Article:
with their top four scorers gone, Capel will be playing this season
    with, essentially, one returning upperclassmen — senior shooting guard
    Cade Davis. The cupboard isn’t completely bare. Steven Pledger and
    Andrew Fitzgerald both showed flashes of promise as freshmen. Capel
    also brings in seven newcomers, headlined by top 50 small forward
    Cameron Clark. The biggest issue Capel is going to face this season is
    a lack of size inside, as there are really only three post players on
    the entire roster. It will be a while before the Sooners are competing
    for the Big XII title in hoops again.
  12. Iowa State:
    Fred Hoiberg is going to have a long season in his first year back at
    Iowa State. His two best players — Craig Brackins and Marqus Gilstrap
    — are both pursuing professional careers. Lucca Staiger left the team
    midseason for to return to Germany. Charles Boozer was kicked out.
    Their home court was flooded. Its so bad in Ames that Greg McDermott
    left to return to the MVC and Creighton, which may actually be the
    better job. Senior Diante Garrett is a bright spot for the Cyclones,
    and he may be the only one. I can honestly say that Iowa State could go
    winless in the Big XII, and I wouldn’t be that surprised.

Rob Dauster is the editor of the college basketball website Ballin’ is a Habit. You can find him on twitter @ballinisahabit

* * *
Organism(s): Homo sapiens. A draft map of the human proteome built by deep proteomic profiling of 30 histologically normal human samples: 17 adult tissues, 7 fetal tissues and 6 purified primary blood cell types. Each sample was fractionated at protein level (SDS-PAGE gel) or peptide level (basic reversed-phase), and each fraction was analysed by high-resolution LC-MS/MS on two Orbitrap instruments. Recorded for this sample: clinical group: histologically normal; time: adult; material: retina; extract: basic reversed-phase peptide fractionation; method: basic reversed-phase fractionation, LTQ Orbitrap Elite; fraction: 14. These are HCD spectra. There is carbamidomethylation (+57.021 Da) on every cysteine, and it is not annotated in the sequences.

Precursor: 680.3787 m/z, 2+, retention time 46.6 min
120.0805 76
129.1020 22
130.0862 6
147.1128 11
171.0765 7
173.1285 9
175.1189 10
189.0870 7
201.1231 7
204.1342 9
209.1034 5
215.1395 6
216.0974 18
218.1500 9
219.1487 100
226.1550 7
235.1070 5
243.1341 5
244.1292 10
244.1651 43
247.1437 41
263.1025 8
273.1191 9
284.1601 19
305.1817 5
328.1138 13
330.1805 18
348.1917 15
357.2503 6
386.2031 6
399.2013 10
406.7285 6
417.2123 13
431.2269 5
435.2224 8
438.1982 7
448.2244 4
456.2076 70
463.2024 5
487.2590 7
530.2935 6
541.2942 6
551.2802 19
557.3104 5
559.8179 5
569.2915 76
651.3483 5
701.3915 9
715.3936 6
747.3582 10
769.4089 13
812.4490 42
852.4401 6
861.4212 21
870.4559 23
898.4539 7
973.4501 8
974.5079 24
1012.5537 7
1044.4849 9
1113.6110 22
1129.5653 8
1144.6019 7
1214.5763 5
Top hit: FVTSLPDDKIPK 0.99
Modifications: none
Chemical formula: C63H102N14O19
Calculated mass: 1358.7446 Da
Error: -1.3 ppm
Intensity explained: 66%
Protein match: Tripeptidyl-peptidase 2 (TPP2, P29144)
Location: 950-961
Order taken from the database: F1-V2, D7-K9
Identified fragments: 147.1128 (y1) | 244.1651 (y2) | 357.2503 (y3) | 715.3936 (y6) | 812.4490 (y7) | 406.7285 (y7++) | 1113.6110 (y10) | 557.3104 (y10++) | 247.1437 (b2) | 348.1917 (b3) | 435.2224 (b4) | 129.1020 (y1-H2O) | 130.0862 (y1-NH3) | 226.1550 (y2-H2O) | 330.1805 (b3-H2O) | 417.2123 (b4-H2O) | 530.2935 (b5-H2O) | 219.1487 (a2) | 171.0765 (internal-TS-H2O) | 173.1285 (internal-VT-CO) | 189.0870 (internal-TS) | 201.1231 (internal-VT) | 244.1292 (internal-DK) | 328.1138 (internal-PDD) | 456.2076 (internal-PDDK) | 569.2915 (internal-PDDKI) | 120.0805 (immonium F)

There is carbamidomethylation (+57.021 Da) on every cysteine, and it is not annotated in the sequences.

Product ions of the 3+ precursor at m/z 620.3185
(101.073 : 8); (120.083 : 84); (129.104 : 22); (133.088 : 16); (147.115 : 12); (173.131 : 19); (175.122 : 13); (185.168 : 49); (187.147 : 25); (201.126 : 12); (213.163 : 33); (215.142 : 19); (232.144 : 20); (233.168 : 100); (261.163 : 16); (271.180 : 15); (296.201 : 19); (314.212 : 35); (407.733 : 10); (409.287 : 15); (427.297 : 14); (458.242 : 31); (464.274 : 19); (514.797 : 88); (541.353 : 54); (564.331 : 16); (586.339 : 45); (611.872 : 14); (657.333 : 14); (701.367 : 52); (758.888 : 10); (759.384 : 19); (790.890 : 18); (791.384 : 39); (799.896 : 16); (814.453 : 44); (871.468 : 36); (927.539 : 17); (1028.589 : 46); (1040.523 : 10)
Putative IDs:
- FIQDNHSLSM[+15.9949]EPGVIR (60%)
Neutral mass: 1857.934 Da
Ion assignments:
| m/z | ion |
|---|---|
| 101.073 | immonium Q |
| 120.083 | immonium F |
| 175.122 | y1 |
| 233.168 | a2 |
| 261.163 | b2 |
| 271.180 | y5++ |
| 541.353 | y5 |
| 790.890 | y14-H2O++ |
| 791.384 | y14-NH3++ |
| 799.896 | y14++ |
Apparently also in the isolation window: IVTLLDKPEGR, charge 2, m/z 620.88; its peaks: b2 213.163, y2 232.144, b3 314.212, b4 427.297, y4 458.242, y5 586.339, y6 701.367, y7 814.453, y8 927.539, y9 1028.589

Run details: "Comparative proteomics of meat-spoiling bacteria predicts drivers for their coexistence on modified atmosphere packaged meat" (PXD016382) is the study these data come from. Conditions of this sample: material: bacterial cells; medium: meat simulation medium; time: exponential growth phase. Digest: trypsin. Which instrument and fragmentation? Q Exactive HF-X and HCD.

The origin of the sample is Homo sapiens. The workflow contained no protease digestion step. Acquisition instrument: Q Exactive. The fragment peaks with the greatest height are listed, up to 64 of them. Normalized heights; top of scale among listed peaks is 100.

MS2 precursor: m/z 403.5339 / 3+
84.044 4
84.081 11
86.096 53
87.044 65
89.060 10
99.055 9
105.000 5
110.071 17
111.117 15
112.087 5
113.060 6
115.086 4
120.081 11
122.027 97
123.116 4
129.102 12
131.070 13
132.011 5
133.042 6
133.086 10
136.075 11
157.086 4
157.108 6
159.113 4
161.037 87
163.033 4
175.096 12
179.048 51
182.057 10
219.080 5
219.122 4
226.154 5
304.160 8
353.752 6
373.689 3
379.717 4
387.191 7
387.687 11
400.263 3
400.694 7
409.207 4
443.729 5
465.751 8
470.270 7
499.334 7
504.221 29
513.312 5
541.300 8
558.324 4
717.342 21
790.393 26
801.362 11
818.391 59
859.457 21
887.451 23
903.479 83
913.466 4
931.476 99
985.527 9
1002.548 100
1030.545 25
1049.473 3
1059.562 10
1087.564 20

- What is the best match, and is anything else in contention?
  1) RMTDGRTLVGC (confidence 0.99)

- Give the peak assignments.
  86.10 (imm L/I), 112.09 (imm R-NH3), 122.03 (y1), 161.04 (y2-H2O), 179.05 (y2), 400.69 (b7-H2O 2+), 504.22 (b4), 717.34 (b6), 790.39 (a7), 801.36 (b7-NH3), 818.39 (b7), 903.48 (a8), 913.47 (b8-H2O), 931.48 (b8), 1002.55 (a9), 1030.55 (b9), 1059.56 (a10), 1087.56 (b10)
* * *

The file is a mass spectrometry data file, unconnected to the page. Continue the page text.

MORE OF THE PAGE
San Diego State muscles past Creighton, makes 1st Final Four

san diego state creighton
Jordan Prather/USA TODAY Sports

LOUISVILLE, Ky. — Darrion Trammell converted a go-ahead free throw after he was fouled on a floater with 1.2 seconds left, and San Diego State muscled its way into its first Final Four, grinding out a 57-56 victory over Creighton on Sunday in the NCAA Tournament’s South Region final.

Lamont Butler scored 18 points and Trammell had 12 for the fifth-seeded Aztecs (31-6), who slowed down the high-scoring, sixth-seeded Bluejays (24-13) and became the first Mountain West Conference team to reach the national semifinals.

The experienced Aztecs, in their sixth season under coach Brian Dutcher, will play the surprising East Region champion, ninth-seeded Florida Atlantic, on Saturday in Houston for a spot in the national title game.

With the game tied at 56-all on San Diego State’s final possession, Trammell drove toward the free-throw line, elevated for the shot and was fouled by Creighton’s Ryan Nembhard. Trammell missed the first free throw but converted the second.

Creighton’s Baylor Scheierman threw the ensuing inbound pass the length of the floor. San Diego State’s Aguek Arop and Creighton’s Arthur Kaluma both jumped for it and the ball deflected out of bounds. Officials reviewed the play and determined that time had expired, and the celebration was on for the Aztecs.

Scheierman had tied the game at 56-all when he stole an inbounds pass and converted a layup with 34 seconds remaining.

Ryan Kalkbrenner scored 17 points and Scheierman and Arthur Kaluma had 12 apiece for the Bluejays, who went 2 of 17 from 3-point range.

The Aztecs, who got this far thanks to defense and physical play, held the Bluejays to 23 second-half points on 28% shooting. Creighton shot 40% overall.